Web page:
3) Doppler Shift: This method also relies on the fact that the planet and star are both orbiting a shared center of mass. If the orbit is edge-on, the star will move towards us and then away from us in its tiny orbit. When an object is moving towards us, the light we detect is blue-shifted (we see the light at shorter wavelengths than normal) and when an object is moving away from us, the light we detect is red-shifted (we see the light at longer wavelengths than normal). The Doppler shift for light is very similar to the Doppler shift for sound which you have probably witnessed if you've ever stood on the side of the road when an ambulance passed by. The ambulance's sirens sound different when they are approaching than when they are receding because the sound waves are compressed and then stretched. These changes in the star's spectrum (a plot of brightness coming from the star versus wavelength) due to the Doppler shift can be detected. This method has resulted in the discoveries of most of the extrasolar planets so far.
4) Pulsar Timing: The first extrasolar planet ever detected was discovered in 1991 around a pulsar. A pulsar is a very old star that emits its light in beams that can sweep across our field of view (sort of like light from a lighthouse). These pulses can be very precisely timed (pulsars make very accurate clocks), but if a planet is orbiting the pulsar, the timing between the pulses gets altered. Because the environment around a pulsar would be very hostile to life, astronomers do not actively use the pulsar timing technique to find extrasolar planets. They are more interested in finding planets that could possibly harbor life and that are more like our Earth.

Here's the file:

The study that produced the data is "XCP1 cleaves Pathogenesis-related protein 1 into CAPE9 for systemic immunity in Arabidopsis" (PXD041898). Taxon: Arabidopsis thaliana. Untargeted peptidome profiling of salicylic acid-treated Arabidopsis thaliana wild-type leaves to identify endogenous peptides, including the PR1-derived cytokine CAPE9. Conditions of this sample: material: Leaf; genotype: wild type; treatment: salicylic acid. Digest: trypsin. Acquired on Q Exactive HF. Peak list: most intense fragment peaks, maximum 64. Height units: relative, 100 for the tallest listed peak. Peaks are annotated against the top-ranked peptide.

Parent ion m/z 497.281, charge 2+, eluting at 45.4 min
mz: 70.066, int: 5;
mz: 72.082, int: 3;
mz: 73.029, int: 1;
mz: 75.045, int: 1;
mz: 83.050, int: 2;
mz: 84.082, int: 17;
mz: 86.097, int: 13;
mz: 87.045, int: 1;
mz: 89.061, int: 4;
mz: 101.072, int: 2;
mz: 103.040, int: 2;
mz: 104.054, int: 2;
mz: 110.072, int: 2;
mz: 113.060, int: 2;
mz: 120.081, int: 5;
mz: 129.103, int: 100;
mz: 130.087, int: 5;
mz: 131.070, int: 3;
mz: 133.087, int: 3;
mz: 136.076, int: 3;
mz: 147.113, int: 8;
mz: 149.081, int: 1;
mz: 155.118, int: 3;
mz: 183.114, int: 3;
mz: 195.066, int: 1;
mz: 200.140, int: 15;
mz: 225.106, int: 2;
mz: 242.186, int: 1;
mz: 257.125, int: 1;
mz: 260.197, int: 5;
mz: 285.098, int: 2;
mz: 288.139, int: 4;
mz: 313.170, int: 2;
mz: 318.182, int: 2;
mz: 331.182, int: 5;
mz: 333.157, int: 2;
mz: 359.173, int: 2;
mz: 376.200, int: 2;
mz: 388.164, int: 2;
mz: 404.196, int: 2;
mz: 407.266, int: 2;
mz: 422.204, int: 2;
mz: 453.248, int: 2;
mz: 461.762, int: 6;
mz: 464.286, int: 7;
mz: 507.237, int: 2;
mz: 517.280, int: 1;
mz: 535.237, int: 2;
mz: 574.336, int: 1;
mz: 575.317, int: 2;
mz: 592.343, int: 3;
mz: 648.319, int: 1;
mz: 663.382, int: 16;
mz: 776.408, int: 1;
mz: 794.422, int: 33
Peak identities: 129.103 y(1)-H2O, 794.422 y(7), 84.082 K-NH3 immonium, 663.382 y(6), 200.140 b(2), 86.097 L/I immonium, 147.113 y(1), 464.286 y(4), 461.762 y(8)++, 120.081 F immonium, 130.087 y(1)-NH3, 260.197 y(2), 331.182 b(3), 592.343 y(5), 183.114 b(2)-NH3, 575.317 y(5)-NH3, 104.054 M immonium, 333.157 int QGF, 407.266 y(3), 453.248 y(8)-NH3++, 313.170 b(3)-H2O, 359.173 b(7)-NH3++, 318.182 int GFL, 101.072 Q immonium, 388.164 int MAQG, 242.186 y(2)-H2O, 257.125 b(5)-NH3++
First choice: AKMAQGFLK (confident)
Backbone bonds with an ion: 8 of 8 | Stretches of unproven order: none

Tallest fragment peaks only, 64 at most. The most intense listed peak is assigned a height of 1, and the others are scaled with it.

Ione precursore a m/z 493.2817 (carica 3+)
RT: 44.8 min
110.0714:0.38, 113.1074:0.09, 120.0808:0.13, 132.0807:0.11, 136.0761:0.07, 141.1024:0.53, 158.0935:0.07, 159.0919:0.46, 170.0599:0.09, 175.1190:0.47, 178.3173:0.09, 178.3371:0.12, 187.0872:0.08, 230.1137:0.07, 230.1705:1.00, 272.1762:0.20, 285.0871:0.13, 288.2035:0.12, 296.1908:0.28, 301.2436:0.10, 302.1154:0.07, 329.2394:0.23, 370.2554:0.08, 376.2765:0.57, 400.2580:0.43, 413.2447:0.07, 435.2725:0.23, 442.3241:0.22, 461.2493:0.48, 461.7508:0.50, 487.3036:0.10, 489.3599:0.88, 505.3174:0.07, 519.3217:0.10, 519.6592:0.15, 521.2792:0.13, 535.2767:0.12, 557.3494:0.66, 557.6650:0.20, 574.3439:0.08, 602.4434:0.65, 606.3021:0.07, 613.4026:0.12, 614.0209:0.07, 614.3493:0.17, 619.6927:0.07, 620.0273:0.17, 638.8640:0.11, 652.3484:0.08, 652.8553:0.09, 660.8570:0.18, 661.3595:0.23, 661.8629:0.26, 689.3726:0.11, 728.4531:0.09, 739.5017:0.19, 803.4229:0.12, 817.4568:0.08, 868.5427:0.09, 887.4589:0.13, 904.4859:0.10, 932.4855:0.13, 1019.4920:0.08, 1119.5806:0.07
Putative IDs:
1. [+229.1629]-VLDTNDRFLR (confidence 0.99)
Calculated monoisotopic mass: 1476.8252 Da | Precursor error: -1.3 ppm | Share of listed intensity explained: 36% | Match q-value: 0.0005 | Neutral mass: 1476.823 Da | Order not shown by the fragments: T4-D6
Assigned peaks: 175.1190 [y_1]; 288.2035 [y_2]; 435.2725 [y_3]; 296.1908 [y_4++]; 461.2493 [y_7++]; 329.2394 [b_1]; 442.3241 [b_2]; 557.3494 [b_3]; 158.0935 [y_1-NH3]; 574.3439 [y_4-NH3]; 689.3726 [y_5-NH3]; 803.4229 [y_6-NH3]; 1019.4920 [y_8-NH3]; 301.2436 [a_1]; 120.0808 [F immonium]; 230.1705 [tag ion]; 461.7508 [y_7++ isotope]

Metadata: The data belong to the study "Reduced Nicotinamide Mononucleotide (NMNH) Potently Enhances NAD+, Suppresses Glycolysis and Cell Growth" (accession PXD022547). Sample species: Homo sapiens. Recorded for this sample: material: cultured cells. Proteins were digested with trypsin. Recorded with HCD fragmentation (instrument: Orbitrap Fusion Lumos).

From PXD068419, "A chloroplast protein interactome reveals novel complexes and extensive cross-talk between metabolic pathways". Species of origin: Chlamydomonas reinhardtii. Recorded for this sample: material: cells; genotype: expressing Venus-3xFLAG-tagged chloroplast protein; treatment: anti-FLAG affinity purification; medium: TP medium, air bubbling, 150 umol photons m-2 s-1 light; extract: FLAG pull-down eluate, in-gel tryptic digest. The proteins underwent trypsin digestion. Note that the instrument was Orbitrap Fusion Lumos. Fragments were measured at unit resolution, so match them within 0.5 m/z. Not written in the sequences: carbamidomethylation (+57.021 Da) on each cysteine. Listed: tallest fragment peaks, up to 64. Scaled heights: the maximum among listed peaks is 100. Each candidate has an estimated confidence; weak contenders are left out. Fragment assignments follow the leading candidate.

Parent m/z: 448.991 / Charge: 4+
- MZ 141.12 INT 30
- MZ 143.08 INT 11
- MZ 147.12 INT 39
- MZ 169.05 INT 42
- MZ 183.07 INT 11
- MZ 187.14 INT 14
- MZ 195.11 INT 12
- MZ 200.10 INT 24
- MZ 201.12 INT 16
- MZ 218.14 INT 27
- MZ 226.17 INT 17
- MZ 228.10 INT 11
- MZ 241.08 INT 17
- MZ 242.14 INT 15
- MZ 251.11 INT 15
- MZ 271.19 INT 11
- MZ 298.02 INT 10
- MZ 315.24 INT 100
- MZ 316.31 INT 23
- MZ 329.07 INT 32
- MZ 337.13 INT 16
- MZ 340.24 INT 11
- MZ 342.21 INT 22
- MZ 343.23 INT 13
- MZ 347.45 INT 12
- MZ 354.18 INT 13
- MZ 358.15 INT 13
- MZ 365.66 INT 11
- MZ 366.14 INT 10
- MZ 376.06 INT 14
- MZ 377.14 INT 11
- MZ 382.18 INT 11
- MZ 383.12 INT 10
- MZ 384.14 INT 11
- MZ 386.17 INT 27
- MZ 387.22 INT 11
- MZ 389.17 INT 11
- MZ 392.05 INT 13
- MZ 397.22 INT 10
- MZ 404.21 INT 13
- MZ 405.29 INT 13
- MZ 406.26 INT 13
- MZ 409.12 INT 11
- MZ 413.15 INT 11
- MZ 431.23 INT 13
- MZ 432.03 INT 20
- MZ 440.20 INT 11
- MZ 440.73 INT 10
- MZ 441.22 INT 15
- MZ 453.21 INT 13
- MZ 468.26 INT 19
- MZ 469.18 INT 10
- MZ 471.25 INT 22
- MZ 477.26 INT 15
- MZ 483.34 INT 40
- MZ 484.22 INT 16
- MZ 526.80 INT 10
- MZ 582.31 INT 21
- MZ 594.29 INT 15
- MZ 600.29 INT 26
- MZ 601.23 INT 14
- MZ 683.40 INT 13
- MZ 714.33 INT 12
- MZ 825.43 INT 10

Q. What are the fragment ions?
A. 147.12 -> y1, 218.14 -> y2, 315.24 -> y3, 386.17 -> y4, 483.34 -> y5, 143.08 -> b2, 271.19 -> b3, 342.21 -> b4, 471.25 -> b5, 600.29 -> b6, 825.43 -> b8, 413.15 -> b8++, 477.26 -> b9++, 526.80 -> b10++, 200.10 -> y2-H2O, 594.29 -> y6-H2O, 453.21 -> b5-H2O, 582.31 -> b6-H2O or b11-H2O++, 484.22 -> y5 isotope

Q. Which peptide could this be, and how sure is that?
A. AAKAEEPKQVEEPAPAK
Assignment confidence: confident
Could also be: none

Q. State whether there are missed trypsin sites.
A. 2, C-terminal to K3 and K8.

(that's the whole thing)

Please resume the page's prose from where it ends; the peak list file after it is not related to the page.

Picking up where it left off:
5) Brightness Variations: If the planet passes in between its parent star and the observer (meaning the orbit is edge-on), the light from the parent star can be seen to dip slightly as the planet blocks it. A few extrasolar planets have been detected this way. As in the star HD209458 which was found to have a planet using this method, the star's brightness only decreases by about 0.1% and the dip only occurs for a few hours.
6) Gravitational microlensing: This method uses complicated mathematics from Einstein's theory of general relativity. The basis of this technique is the fact that heavy objects curve the space around them so when light travels by an object, the light can be magnified. Astronomers using this method look at a star that might have a planet as the star passes in front of a distant background star. The light from this background star gets magnified in a very special way by the planet of the foreground star (if the planet exists). If I am not explaining this method very well, don't worry! Gravitational microlensing is very controversial because it cannot be verified. The special alignment between the foreground star and the background star never happen again, so astronomers can't prove whether or not the special magnification they saw was real or just regular old measurement error.